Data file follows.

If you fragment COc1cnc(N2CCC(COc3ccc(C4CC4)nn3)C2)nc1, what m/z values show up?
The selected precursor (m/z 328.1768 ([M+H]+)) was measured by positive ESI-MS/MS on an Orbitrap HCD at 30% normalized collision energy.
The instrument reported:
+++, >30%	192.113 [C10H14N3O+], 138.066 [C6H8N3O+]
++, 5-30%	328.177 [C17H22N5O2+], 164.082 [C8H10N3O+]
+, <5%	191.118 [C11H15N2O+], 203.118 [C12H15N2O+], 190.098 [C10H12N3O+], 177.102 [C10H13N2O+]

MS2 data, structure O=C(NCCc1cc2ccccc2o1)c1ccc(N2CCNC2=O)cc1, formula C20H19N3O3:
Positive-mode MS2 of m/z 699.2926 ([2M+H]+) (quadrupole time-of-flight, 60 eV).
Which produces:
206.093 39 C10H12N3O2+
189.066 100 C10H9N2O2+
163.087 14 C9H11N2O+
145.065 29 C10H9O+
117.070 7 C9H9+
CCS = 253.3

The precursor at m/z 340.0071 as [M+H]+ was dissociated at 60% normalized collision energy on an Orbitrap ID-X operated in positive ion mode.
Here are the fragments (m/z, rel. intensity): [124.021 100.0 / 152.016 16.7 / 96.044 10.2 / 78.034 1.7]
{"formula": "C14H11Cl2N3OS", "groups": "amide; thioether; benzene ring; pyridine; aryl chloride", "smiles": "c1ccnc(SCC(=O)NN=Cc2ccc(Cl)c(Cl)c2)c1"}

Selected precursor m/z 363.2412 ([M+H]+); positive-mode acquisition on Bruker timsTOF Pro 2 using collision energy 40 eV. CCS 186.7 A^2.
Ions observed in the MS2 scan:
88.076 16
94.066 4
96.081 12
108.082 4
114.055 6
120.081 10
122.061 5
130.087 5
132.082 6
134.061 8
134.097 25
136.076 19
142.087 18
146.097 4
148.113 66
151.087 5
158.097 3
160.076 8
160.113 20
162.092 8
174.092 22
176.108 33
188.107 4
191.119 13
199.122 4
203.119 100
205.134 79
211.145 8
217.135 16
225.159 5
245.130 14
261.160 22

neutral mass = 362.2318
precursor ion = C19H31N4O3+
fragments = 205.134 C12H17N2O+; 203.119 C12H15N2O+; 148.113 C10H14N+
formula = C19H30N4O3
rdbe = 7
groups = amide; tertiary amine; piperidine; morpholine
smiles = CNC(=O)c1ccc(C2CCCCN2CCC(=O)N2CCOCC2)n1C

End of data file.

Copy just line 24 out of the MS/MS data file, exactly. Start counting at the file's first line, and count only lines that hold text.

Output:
108.082 4